Myanmar raises death toll from Cyclone Mocha to 54, but full extent of damage still unknown
BANGKOK (AP) — At least 54 people were killed and more than 185,000 buildings damaged in Myanmar by a powerful cyclone last weekend, state television MRTV reported Thursday.
Communication difficulties in the affected areas, where infrastructure was already poor, and the military government’s tight control over information leave the actual extent of casualties and destruction unclear.
Cyclone Mocha roared in from the Bay of Bengal on Sunday with high winds and rain slamming a corner of neighboring Bangladesh and a wider swath of western Myanmar's Rakhine state. It made landfall near Rakhine’s Sittwe township with winds of up to 209 kilometers (130 miles) per hour before weakening to a tropical depression Monday as it moved inland.
The U.N. Office for the Coordination of Humanitarian Affairs said widescale destruction of homes and infrastructure was seen throughout Rakhine state.
“Urgent needs include shelter, clean water, food assistance and healthcare services,” it said. “There are rising concerns in flooded areas about the spread of waterborne disease and the movement of landmines,” a legacy of civil conflict that has been going on in Myanmar for decades.
“The impact of the cyclone was also felt heavily in the country’s northwest where houses were blown or washed away. Strong winds and rains have also damaged camps for displaced people in Kachin state,” the U.N. agency said.
Three Indian navy ships carrying relief material reached Yangon, Myanmar's largest city, on Thursday and a fourth ship will arrive Friday, said India’s External Affairs Minister Subrahmanyam Jaishankar. Yangon is south of the cyclone-hit area and has a major international port.
"The ships are carrying emergency food items, tents, essential medicines, water pumps, portable generators, clothes, sanitary and hygiene items,” Jaishankar said in a tweet.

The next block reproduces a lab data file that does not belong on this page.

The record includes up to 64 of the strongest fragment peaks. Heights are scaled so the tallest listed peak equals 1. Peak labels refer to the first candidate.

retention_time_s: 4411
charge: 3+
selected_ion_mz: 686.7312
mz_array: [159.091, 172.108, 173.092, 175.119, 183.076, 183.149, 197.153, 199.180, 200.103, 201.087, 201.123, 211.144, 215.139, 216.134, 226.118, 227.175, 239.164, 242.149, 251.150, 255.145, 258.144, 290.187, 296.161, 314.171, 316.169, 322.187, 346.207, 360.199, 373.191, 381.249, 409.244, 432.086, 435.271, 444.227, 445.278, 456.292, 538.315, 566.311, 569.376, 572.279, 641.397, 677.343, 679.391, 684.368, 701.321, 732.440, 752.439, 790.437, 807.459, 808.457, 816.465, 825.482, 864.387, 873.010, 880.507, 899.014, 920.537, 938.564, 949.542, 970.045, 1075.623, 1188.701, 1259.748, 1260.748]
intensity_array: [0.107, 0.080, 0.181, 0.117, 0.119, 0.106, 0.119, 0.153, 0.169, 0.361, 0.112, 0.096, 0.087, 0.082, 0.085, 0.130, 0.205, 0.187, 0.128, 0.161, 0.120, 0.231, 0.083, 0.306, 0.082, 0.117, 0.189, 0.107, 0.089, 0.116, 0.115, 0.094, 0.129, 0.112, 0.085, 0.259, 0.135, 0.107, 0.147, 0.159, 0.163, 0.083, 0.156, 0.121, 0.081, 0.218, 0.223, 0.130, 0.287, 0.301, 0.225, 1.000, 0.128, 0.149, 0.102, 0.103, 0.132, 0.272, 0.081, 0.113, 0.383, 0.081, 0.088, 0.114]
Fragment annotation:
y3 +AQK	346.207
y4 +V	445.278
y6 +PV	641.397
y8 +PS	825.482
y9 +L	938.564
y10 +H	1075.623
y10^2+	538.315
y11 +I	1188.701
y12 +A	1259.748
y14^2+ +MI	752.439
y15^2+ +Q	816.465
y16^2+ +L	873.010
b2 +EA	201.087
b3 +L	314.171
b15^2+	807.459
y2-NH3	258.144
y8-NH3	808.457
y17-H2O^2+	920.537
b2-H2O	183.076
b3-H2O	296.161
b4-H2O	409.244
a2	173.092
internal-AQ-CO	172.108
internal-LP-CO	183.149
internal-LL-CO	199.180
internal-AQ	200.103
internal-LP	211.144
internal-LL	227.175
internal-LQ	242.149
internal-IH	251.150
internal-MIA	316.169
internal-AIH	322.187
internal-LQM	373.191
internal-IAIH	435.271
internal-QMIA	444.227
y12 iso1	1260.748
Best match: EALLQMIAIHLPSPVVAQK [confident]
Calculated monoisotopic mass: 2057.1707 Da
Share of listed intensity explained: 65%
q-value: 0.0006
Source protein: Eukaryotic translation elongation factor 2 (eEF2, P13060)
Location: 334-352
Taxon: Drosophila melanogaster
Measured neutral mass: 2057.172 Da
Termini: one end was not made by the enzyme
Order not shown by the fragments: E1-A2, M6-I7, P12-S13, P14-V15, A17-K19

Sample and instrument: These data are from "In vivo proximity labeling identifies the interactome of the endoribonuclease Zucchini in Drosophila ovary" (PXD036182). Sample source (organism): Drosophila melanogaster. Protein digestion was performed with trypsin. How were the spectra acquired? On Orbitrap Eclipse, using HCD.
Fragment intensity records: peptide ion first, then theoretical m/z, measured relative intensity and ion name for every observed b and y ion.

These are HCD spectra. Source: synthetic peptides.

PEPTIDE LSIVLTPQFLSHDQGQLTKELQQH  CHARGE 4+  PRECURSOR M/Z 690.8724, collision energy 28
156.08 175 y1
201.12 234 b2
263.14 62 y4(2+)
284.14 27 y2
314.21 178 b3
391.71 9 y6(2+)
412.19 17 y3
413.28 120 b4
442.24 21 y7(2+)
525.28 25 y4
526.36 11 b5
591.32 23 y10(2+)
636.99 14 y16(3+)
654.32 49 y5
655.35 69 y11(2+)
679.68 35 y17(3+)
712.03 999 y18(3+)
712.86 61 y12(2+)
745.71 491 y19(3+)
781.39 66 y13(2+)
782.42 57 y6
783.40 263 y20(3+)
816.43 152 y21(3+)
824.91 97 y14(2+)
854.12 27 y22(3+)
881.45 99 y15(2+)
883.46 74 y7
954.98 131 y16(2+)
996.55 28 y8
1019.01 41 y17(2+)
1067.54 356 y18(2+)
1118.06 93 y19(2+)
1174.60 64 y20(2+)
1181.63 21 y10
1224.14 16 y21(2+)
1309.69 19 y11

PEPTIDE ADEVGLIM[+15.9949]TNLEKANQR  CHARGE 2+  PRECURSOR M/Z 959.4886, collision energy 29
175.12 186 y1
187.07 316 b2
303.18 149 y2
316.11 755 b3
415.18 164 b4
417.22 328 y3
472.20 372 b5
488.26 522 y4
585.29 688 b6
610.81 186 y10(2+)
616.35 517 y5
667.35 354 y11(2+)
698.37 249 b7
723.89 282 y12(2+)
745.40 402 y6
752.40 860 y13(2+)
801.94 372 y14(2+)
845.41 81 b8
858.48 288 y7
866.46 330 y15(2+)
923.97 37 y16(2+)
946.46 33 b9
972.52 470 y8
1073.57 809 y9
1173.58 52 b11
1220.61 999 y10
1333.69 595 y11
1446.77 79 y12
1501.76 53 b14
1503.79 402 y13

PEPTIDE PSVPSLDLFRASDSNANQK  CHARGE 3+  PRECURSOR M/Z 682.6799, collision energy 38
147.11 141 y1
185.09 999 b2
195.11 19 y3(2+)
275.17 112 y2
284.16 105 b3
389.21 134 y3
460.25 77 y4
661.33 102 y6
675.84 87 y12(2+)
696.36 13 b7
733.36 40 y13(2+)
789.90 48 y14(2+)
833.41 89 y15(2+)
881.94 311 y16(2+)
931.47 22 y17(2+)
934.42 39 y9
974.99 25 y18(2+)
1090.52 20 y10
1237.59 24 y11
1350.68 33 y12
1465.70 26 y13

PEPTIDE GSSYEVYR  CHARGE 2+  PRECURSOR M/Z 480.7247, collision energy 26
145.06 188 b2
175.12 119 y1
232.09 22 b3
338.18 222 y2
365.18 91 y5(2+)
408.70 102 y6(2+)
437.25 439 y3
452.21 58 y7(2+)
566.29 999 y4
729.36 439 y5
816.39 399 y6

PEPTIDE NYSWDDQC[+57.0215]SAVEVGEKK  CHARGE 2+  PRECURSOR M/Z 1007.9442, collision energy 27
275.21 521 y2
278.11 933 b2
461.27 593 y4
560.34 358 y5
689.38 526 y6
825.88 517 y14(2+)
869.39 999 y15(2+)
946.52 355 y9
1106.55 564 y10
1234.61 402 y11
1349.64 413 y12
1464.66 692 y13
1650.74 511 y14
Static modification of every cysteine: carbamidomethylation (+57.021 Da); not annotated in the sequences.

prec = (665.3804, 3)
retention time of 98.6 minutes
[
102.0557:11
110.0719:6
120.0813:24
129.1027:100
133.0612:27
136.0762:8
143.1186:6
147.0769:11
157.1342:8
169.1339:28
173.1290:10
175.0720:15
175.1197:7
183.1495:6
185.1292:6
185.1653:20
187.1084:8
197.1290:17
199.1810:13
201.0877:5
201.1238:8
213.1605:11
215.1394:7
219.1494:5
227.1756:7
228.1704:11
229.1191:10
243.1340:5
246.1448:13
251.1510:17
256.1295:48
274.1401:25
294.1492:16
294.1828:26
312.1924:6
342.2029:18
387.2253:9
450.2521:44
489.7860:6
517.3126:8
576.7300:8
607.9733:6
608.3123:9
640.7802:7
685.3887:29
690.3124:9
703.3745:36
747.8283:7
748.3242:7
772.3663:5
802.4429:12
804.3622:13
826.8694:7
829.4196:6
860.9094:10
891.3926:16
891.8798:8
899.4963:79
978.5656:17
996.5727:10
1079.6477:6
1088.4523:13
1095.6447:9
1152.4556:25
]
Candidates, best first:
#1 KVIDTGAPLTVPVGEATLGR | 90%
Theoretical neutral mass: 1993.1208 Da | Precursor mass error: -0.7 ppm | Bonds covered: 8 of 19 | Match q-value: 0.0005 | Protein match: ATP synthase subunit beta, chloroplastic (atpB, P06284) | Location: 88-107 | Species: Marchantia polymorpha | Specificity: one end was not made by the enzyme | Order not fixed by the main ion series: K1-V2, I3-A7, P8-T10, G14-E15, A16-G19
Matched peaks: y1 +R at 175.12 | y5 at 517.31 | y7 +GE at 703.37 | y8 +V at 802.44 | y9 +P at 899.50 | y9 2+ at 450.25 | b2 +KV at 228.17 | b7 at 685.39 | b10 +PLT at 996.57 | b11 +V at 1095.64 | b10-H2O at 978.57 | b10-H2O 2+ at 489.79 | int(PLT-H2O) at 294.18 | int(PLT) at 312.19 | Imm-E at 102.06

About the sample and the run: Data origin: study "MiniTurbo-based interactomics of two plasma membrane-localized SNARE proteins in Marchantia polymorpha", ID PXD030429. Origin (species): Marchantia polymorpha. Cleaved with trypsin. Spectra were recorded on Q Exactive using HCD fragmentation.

India has been the first responder to climate-related disasters in the region.
Refugee camps in Bangladesh, where more than 700,000 members of Myanmar’s Muslim Rohingya minority fled in 2017 to escape a brutal counterinsurgency campaign, missed the brunt of the storm with no reported deaths, thanks in part to a well-organized evacuation, but housing was severely damaged.
Many of the Rohingya who stayed in Myanmar after being made homeless by the 2017 attacks by security forces were settled in crowded displacement camps on the outskirts of Sittwe, where their ramshackle housing on low-lying land was reportedly swept away by the storm surge.
There are fears that there could be many fatalities in the Sittwe camps, but independent confirmation is difficult because of post-storm conditions and long-standing government restrictions meant to isolate the camps.
“Bridges have collapsed to the west of downtown Sittwe following #CycloneMocha, leaving only one access route to camps in the area,” Ben Small, who works for the U.N. Development Program in Myanmar, said on Twitter. “This further hinders humanitarian access. They urgently need repairing.”
A Rohingya who does relief work at one of the camps said by phone Thursday that they were instructed by the authorities not to provide information to the media.
Rakhine state spokesperson and attorney general Hla Thein issued a qualified denial of reports that hundreds of people had died, saying that only 46 deaths in the state had been confirmed so far, from other ethnic groups as well as the Rohingya. He said confirmation of further deaths would require investigations, including inspections of burial places.
Hla Thein said the authorities had warned people in the camps to move to safer places days before the storm hit, but some stayed until seawater poured in, wreaking destruction. He said the government was trying to send relief supplies to affected areas and there were no restrictions on relief organizations in sending aid, an assertion that could not immediately be confirmed.
A leader of a local charity group helping to collect data about casualties inside the Rohingya camps and nearby villages said Thursday that the bodies of at least 116 people from 15 camps and villages, including 32 children and 46 women, had been given burial rites.
He requested that neither he nor his organization be identified because of possible punishment by the authorities.
The charity worker said reports of higher death tolls may have resulted from misunderstandings due to communication breakdowns which also prevented the authorities from getting an accurate count.
The Associated Press could not independently confirm any of the casualty figures.